Morning Briefing – Thursday, August 15

The Copenhagen Post’s daily digest of what the Danish press is reporting

Government cuts ties to Egypt
The Egyptian military’s bloody crackdown of protestors on Wednesday has led the government to cut ties with that country and withdraw funding for two development projects it is participating in there. The two projects, which receive 30 million kroner in total from Copenhagen, were established to help small companies seeking to hire new employees. Announcing the decision, the development minister, Christian Friis Bach (Radikale), said he would also call on the EU to take similar measures. “Doing so would be a signal that we take what’s going on very, very seriously. The bloodshed it utterly unacceptable,” he said. The foreign minister, Villy Søvndal (Socialistisk Folkeparti), urged the military to end the month-long state of emergency that followed the July 3 ouster of former president Mohammed Morsi. – Berlingske

Ferries: Øresund Bridge receives illegal subsidy
A decision by the Danish and Swedish states to lower tolls for lorries crossing the Øresund Bridge between the two countries amounts to an illegal subsidy, say two ferry lines. Stena and Scandlines, which operate ferries in the Øresund, have asked the European Commission to investigate the toll reduction, which was made in response to declining traffic over the bridge. The ferry lines argue that by lowering tolls, the two states have increased the risk associated with operating the bridge while at the same time extending the length of time it will take to repay loans issued to fund the bridge’s construction. – Børsen

PhD in carpentry?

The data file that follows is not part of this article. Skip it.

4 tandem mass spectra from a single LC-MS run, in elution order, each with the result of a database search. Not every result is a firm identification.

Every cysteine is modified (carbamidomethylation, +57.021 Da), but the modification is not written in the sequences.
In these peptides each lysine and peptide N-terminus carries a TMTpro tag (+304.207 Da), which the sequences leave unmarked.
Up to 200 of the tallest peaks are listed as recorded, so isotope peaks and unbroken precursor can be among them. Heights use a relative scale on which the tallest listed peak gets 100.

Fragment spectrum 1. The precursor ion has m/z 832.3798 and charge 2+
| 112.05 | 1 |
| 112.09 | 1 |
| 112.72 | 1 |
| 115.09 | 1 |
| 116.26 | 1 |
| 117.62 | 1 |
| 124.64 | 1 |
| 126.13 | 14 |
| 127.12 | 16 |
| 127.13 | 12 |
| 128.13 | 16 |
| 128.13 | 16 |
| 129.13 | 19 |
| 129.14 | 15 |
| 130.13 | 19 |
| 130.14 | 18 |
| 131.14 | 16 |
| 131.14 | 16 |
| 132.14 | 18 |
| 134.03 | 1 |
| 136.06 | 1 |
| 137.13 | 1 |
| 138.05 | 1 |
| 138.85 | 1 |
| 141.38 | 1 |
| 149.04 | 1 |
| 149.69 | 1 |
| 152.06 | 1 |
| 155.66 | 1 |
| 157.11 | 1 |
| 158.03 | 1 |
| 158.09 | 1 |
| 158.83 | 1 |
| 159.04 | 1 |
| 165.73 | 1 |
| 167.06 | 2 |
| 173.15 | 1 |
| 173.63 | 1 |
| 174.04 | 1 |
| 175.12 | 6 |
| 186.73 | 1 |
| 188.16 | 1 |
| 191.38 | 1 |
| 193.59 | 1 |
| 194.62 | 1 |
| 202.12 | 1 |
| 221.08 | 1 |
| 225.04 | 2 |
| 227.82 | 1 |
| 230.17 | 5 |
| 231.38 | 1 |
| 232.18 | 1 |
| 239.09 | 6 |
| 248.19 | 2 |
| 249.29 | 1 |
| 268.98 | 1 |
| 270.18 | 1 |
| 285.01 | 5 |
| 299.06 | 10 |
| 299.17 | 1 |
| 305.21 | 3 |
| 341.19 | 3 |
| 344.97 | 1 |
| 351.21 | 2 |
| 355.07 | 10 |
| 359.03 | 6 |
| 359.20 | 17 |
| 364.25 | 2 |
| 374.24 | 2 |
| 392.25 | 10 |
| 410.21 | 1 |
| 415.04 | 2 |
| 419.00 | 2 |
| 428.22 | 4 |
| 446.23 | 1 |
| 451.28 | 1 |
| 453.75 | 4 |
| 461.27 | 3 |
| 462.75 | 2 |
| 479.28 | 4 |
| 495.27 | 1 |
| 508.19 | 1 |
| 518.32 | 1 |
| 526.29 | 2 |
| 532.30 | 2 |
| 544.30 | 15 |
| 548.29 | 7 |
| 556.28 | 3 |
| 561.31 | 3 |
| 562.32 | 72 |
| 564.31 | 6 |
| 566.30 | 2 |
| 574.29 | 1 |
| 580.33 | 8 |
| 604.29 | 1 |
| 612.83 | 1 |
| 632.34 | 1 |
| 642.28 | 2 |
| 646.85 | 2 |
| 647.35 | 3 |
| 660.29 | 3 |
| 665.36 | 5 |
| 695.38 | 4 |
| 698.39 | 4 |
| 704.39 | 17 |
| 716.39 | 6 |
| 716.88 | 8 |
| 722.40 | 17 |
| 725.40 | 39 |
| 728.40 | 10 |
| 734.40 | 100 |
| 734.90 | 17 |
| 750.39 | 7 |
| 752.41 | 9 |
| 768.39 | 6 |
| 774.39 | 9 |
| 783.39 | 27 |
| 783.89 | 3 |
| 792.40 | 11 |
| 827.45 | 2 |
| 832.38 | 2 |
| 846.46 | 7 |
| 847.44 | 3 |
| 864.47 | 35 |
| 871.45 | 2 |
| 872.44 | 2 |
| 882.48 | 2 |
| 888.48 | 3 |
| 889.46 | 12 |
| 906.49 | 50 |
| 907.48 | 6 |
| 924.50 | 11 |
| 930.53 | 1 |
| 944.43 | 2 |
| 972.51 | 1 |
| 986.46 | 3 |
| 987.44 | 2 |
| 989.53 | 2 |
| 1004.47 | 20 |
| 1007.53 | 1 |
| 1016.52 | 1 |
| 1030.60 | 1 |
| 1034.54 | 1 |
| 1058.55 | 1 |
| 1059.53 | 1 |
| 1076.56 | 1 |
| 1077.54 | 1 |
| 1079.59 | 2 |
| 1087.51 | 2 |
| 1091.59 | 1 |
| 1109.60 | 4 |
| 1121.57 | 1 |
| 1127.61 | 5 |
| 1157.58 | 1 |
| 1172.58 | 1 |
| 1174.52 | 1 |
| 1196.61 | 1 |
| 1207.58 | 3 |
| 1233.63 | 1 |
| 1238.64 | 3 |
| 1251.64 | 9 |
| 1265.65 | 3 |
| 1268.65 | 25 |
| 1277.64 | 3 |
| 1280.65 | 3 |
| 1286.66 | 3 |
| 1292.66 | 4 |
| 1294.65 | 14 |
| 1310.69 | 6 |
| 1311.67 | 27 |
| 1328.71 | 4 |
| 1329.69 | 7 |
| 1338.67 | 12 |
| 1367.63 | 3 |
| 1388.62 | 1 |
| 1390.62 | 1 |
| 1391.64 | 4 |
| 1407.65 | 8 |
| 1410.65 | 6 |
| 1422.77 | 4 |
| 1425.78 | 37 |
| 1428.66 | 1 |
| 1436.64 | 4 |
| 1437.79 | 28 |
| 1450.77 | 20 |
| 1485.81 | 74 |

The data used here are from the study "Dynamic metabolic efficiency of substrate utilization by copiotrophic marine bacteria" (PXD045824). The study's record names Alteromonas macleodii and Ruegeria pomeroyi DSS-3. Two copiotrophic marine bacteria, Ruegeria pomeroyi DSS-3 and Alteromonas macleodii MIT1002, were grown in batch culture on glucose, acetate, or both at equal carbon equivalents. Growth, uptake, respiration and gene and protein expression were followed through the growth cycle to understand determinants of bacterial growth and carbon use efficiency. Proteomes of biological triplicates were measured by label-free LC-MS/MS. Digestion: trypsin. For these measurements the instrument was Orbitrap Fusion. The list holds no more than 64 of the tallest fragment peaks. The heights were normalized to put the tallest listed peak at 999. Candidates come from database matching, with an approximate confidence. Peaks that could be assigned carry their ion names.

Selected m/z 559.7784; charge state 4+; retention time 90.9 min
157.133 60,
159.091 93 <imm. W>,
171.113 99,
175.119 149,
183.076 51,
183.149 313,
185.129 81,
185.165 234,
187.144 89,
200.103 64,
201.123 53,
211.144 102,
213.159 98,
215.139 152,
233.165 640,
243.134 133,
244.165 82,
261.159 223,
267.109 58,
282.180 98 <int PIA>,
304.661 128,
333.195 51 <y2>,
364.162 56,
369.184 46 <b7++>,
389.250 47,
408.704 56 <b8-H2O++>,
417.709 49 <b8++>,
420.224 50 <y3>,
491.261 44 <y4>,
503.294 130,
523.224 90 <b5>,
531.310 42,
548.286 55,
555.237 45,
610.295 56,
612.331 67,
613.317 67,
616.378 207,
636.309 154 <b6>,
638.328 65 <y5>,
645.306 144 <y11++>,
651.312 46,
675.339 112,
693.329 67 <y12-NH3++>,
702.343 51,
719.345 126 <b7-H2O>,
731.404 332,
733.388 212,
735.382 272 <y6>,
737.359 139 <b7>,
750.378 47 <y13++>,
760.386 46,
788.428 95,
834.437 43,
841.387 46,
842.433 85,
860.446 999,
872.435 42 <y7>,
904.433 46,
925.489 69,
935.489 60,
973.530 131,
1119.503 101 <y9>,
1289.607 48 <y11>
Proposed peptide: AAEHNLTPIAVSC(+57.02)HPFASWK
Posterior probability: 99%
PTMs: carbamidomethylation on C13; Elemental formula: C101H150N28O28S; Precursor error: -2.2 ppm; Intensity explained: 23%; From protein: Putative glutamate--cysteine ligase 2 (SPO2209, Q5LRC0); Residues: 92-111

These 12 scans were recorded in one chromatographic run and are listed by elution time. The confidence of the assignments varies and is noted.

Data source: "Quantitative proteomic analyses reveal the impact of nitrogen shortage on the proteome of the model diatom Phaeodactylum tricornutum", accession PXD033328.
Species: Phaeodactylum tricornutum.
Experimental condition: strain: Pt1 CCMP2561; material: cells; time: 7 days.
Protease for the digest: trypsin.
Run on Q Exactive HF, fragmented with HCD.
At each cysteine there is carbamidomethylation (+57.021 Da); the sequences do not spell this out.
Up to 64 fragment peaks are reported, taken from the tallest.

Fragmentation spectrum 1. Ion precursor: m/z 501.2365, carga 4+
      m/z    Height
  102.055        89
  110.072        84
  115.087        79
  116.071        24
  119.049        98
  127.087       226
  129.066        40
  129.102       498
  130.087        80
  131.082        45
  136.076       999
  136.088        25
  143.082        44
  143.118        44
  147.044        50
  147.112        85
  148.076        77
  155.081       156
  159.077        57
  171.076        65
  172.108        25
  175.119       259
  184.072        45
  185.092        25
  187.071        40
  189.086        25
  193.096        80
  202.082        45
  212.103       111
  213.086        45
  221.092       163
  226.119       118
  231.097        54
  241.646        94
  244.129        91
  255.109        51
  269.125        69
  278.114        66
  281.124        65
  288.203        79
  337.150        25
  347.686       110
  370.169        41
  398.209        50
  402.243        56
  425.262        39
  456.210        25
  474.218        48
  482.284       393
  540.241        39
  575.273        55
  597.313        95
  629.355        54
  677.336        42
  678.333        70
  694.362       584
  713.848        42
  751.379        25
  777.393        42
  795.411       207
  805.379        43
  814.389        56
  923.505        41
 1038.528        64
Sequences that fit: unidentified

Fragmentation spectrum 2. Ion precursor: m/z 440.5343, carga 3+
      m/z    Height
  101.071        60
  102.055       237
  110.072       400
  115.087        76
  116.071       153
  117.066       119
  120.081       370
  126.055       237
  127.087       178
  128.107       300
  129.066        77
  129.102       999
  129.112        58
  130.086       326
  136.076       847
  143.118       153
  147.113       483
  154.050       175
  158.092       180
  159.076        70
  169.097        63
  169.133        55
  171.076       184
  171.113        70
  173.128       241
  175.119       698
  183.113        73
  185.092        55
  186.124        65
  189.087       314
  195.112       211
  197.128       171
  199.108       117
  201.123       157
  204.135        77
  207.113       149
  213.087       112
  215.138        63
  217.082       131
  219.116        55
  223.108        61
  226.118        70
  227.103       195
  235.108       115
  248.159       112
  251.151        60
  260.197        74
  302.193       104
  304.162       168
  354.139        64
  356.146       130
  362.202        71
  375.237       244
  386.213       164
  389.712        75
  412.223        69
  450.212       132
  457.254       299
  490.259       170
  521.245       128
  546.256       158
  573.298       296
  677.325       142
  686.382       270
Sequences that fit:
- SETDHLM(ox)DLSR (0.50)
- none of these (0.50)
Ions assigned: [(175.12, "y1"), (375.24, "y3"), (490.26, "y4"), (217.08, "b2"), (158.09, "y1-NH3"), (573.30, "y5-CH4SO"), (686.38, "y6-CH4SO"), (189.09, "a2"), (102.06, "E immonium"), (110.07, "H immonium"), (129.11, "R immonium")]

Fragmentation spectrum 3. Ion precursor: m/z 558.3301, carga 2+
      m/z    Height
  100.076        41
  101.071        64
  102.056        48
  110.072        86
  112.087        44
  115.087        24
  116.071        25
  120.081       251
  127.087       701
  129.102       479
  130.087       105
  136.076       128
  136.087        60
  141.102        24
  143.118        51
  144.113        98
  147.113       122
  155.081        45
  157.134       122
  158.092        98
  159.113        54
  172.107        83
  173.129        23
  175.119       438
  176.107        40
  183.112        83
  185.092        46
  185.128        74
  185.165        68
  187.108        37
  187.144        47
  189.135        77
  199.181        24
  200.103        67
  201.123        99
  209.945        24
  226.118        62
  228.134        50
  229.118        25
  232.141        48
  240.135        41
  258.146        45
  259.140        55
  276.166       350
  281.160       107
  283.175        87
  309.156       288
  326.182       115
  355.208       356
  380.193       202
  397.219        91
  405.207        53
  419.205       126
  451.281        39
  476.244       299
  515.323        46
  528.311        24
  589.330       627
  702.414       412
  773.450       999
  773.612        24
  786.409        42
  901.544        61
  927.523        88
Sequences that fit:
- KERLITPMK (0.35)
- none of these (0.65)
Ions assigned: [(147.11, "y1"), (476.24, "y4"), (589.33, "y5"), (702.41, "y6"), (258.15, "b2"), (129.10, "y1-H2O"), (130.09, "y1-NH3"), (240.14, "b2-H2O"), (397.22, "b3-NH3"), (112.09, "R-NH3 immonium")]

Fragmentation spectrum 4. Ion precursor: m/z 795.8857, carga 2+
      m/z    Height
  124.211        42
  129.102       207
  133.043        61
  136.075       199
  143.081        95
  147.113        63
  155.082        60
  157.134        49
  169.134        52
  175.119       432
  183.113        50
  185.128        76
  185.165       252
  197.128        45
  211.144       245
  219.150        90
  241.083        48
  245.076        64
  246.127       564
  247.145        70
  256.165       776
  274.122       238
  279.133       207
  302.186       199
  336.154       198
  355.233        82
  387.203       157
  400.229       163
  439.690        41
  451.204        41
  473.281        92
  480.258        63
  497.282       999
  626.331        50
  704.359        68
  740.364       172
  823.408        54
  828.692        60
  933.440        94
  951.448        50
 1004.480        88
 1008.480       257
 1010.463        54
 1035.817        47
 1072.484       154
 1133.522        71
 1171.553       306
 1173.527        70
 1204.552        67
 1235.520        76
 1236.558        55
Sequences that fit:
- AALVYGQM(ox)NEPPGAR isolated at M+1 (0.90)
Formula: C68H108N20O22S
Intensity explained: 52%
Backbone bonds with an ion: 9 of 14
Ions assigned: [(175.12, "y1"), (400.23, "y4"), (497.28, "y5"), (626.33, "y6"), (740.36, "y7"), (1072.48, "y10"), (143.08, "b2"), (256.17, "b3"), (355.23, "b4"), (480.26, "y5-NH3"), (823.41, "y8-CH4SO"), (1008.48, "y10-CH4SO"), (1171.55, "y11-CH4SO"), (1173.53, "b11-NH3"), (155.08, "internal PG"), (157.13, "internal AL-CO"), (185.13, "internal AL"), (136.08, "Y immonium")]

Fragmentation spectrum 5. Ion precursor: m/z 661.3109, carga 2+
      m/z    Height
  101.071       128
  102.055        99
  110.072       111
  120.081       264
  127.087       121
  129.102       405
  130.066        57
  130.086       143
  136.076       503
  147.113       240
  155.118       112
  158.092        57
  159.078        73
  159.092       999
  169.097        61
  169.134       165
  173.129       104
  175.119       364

The decreasing popularity of vocational school among young people can be reversed by making it easier for carpenters, chefs, masons and other blue-collar workers to attend continuing education courses after receiving their initial qualifications. Morten Østergaard (Radikale), the higher education minister, said one way to do that was to make it possible for people who had studied at a vocational school to take university-level courses. Studies show young people view vocational schools as a dead-end, and Østergaard said changing entry requirements to university could encourage more people to learn a trade. – Jyllands-Posten

Tax officials to be investigated
Tax authority Skat has begun formally investigating four managers and two rank-and-file employees over complaints they abused their authority in a number of high-profile tax investigations. In what tax lawyers called an “unprecedented” move, the six had been asked to submit preliminary statements in July. – DR Nyheder 

Mine found on ‘clean’ beach
Police on Wednesday evening closed a section of beach near the coastal Jutland city of Esbjerg after a German tourist reported finding a landmine. The particular beach had been a minefield during the Second World War, but was declared safe last year after an extensive effort to remove the estimated 72,000 mines that had been laid there. – TV2 News

Friendly loss angers Olsen
National team coach Morten Olsen didn’t mince words after Denmark’s 3-2 loss to Poland in Gdansk on Wednesday. “Sorry I’ve got to swear. I hope the Poles don’t understand what I say, but that was fucking appalling.” Denmark outplayed Poland for much of the first half and led 2-1 at half-time, but were unable to keep pace in the second half. Olsen called the loss “unnecessary. We were better than them.” – Ekstra Bladet